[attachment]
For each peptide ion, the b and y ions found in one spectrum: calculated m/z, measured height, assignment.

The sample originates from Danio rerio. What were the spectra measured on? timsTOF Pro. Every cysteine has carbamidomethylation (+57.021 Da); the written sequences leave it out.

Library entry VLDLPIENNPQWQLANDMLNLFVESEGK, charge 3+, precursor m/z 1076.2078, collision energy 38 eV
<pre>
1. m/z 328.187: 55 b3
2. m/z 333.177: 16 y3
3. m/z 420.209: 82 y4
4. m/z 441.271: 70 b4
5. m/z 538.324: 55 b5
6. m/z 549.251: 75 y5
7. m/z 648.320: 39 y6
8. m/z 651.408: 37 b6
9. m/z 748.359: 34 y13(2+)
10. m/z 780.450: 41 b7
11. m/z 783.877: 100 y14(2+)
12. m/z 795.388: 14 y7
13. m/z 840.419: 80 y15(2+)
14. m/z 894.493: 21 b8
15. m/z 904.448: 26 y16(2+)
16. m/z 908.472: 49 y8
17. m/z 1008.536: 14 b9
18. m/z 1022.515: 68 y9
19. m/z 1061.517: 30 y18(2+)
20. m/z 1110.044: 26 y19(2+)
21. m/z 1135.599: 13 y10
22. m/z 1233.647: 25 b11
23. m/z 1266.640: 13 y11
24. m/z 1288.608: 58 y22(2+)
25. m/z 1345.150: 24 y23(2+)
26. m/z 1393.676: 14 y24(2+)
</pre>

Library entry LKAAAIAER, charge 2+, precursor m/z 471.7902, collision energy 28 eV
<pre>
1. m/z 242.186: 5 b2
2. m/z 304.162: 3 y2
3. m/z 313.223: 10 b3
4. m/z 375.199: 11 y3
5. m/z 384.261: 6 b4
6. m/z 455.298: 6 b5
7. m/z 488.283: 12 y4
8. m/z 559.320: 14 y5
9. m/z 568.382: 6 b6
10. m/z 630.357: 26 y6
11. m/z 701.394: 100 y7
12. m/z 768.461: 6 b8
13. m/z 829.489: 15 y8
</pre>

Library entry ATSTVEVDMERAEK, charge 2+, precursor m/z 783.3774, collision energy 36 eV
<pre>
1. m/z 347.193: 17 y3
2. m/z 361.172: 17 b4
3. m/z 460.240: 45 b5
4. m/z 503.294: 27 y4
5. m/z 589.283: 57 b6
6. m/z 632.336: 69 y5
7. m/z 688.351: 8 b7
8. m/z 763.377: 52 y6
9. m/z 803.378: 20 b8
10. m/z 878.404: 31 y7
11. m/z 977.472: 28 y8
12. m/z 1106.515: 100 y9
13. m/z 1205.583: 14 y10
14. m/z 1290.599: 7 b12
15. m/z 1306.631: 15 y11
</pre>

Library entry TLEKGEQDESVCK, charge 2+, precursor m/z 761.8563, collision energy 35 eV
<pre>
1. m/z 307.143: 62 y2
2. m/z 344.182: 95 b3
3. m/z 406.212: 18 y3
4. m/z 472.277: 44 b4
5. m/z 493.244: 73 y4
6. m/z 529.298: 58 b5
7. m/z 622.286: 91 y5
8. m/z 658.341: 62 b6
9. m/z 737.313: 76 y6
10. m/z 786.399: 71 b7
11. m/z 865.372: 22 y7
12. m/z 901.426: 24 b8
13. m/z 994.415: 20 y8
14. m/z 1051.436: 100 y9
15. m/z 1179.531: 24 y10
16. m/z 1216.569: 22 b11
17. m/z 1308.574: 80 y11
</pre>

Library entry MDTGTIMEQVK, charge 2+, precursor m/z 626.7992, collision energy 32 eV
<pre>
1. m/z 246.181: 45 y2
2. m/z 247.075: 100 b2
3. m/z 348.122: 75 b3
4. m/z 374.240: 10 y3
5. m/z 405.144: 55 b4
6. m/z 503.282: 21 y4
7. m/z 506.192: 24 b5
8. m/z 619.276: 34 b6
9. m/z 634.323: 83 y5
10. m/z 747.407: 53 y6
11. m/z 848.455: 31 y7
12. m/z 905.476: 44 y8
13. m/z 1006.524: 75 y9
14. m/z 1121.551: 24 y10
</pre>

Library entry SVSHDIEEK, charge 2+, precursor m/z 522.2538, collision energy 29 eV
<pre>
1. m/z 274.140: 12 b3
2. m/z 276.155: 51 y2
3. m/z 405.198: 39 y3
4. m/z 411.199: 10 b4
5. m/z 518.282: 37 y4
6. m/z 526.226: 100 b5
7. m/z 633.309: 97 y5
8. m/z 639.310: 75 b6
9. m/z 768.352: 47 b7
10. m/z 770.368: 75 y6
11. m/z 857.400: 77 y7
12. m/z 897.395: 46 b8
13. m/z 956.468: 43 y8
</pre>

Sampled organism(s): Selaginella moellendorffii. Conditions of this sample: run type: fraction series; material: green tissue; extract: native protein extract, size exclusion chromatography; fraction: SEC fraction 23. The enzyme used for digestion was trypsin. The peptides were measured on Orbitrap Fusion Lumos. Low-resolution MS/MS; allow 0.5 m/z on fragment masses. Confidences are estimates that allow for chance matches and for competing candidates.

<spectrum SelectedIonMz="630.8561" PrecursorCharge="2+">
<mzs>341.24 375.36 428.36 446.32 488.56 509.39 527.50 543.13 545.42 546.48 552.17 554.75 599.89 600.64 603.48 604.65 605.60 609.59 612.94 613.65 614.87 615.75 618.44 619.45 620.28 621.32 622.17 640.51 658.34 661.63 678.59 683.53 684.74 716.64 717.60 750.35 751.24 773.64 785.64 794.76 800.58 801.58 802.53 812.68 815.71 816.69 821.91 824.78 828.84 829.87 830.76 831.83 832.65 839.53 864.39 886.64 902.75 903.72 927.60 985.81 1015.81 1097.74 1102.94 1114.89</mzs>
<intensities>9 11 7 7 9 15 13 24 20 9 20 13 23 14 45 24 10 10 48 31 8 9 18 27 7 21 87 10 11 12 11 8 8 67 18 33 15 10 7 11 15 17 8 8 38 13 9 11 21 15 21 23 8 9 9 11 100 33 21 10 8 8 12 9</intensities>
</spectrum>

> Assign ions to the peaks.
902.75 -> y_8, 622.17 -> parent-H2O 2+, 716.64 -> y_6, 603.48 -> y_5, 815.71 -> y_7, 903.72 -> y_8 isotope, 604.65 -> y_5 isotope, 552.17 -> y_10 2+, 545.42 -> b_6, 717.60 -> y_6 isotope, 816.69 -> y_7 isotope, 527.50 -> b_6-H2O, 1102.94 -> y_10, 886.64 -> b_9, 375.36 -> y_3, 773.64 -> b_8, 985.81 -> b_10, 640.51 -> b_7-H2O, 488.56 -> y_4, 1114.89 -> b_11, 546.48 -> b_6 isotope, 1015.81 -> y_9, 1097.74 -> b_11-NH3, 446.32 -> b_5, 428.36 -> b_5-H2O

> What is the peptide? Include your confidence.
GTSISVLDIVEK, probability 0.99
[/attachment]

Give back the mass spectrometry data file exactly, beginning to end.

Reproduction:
For each peptide ion, the b and y ions found in one spectrum: calculated m/z, measured height, assignment.

The sample originates from Danio rerio. What were the spectra measured on? timsTOF Pro. Every cysteine has carbamidomethylation (+57.021 Da); the written sequences leave it out.

Library entry VLDLPIENNPQWQLANDMLNLFVESEGK, charge 3+, precursor m/z 1076.2078, collision energy 38 eV
<pre>
1. m/z 328.187: 55 b3
2. m/z 333.177: 16 y3
3. m/z 420.209: 82 y4
4. m/z 441.271: 70 b4
5. m/z 538.324: 55 b5
6. m/z 549.251: 75 y5
7. m/z 648.320: 39 y6
8. m/z 651.408: 37 b6
9. m/z 748.359: 34 y13(2+)
10. m/z 780.450: 41 b7
11. m/z 783.877: 100 y14(2+)
12. m/z 795.388: 14 y7
13. m/z 840.419: 80 y15(2+)
14. m/z 894.493: 21 b8
15. m/z 904.448: 26 y16(2+)
16. m/z 908.472: 49 y8
17. m/z 1008.536: 14 b9
18. m/z 1022.515: 68 y9
19. m/z 1061.517: 30 y18(2+)
20. m/z 1110.044: 26 y19(2+)
21. m/z 1135.599: 13 y10
22. m/z 1233.647: 25 b11
23. m/z 1266.640: 13 y11
24. m/z 1288.608: 58 y22(2+)
25. m/z 1345.150: 24 y23(2+)
26. m/z 1393.676: 14 y24(2+)
</pre>

Library entry LKAAAIAER, charge 2+, precursor m/z 471.7902, collision energy 28 eV
<pre>
1. m/z 242.186: 5 b2
2. m/z 304.162: 3 y2
3. m/z 313.223: 10 b3
4. m/z 375.199: 11 y3
5. m/z 384.261: 6 b4
6. m/z 455.298: 6 b5
7. m/z 488.283: 12 y4
8. m/z 559.320: 14 y5
9. m/z 568.382: 6 b6
10. m/z 630.357: 26 y6
11. m/z 701.394: 100 y7
12. m/z 768.461: 6 b8
13. m/z 829.489: 15 y8
</pre>

Library entry ATSTVEVDMERAEK, charge 2+, precursor m/z 783.3774, collision energy 36 eV
<pre>
1. m/z 347.193: 17 y3
2. m/z 361.172: 17 b4
3. m/z 460.240: 45 b5
4. m/z 503.294: 27 y4
5. m/z 589.283: 57 b6
6. m/z 632.336: 69 y5
7. m/z 688.351: 8 b7
8. m/z 763.377: 52 y6
9. m/z 803.378: 20 b8
10. m/z 878.404: 31 y7
11. m/z 977.472: 28 y8
12. m/z 1106.515: 100 y9
13. m/z 1205.583: 14 y10
14. m/z 1290.599: 7 b12
15. m/z 1306.631: 15 y11
</pre>

Library entry TLEKGEQDESVCK, charge 2+, precursor m/z 761.8563, collision energy 35 eV
<pre>
1. m/z 307.143: 62 y2
2. m/z 344.182: 95 b3
3. m/z 406.212: 18 y3
4. m/z 472.277: 44 b4
5. m/z 493.244: 73 y4
6. m/z 529.298: 58 b5
7. m/z 622.286: 91 y5
8. m/z 658.341: 62 b6
9. m/z 737.313: 76 y6
10. m/z 786.399: 71 b7
11. m/z 865.372: 22 y7
12. m/z 901.426: 24 b8
13. m/z 994.415: 20 y8
14. m/z 1051.436: 100 y9
15. m/z 1179.531: 24 y10
16. m/z 1216.569: 22 b11
17. m/z 1308.574: 80 y11
</pre>

Library entry MDTGTIMEQVK, charge 2+, precursor m/z 626.7992, collision energy 32 eV
<pre>
1. m/z 246.181: 45 y2
2. m/z 247.075: 100 b2
3. m/z 348.122: 75 b3
4. m/z 374.240: 10 y3
5. m/z 405.144: 55 b4
6. m/z 503.282: 21 y4
7. m/z 506.192: 24 b5
8. m/z 619.276: 34 b6
9. m/z 634.323: 83 y5
10. m/z 747.407: 53 y6
11. m/z 848.455: 31 y7
12. m/z 905.476: 44 y8
13. m/z 1006.524: 75 y9
14. m/z 1121.551: 24 y10
</pre>

Library entry SVSHDIEEK, charge 2+, precursor m/z 522.2538, collision energy 29 eV
<pre>
1. m/z 274.140: 12 b3
2. m/z 276.155: 51 y2
3. m/z 405.198: 39 y3
4. m/z 411.199: 10 b4
5. m/z 518.282: 37 y4
6. m/z 526.226: 100 b5
7. m/z 633.309: 97 y5
8. m/z 639.310: 75 b6
9. m/z 768.352: 47 b7
10. m/z 770.368: 75 y6
11. m/z 857.400: 77 y7
12. m/z 897.395: 46 b8
13. m/z 956.468: 43 y8
</pre>

Sampled organism(s): Selaginella moellendorffii. Conditions of this sample: run type: fraction series; material: green tissue; extract: native protein extract, size exclusion chromatography; fraction: SEC fraction 23. The enzyme used for digestion was trypsin. The peptides were measured on Orbitrap Fusion Lumos. Low-resolution MS/MS; allow 0.5 m/z on fragment masses. Confidences are estimates that allow for chance matches and for competing candidates.

<spectrum SelectedIonMz="630.8561" PrecursorCharge="2+">
<mzs>341.24 375.36 428.36 446.32 488.56 509.39 527.50 543.13 545.42 546.48 552.17 554.75 599.89 600.64 603.48 604.65 605.60 609.59 612.94 613.65 614.87 615.75 618.44 619.45 620.28 621.32 622.17 640.51 658.34 661.63 678.59 683.53 684.74 716.64 717.60 750.35 751.24 773.64 785.64 794.76 800.58 801.58 802.53 812.68 815.71 816.69 821.91 824.78 828.84 829.87 830.76 831.83 832.65 839.53 864.39 886.64 902.75 903.72 927.60 985.81 1015.81 1097.74 1102.94 1114.89</mzs>
<intensities>9 11 7 7 9 15 13 24 20 9 20 13 23 14 45 24 10 10 48 31 8 9 18 27 7 21 87 10 11 12 11 8 8 67 18 33 15 10 7 11 15 17 8 8 38 13 9 11 21 15 21 23 8 9 9 11 100 33 21 10 8 8 12 9</intensities>
</spectrum>

> Assign ions to the peaks.
902.75 -> y_8, 622.17 -> parent-H2O 2+, 716.64 -> y_6, 603.48 -> y_5, 815.71 -> y_7, 903.72 -> y_8 isotope, 604.65 -> y_5 isotope, 552.17 -> y_10 2+, 545.42 -> b_6, 717.60 -> y_6 isotope, 816.69 -> y_7 isotope, 527.50 -> b_6-H2O, 1102.94 -> y_10, 886.64 -> b_9, 375.36 -> y_3, 773.64 -> b_8, 985.81 -> b_10, 640.51 -> b_7-H2O, 488.56 -> y_4, 1114.89 -> b_11, 546.48 -> b_6 isotope, 1015.81 -> y_9, 1097.74 -> b_11-NH3, 446.32 -> b_5, 428.36 -> b_5-H2O

> What is the peptide? Include your confidence.
GTSISVLDIVEK, probability 0.99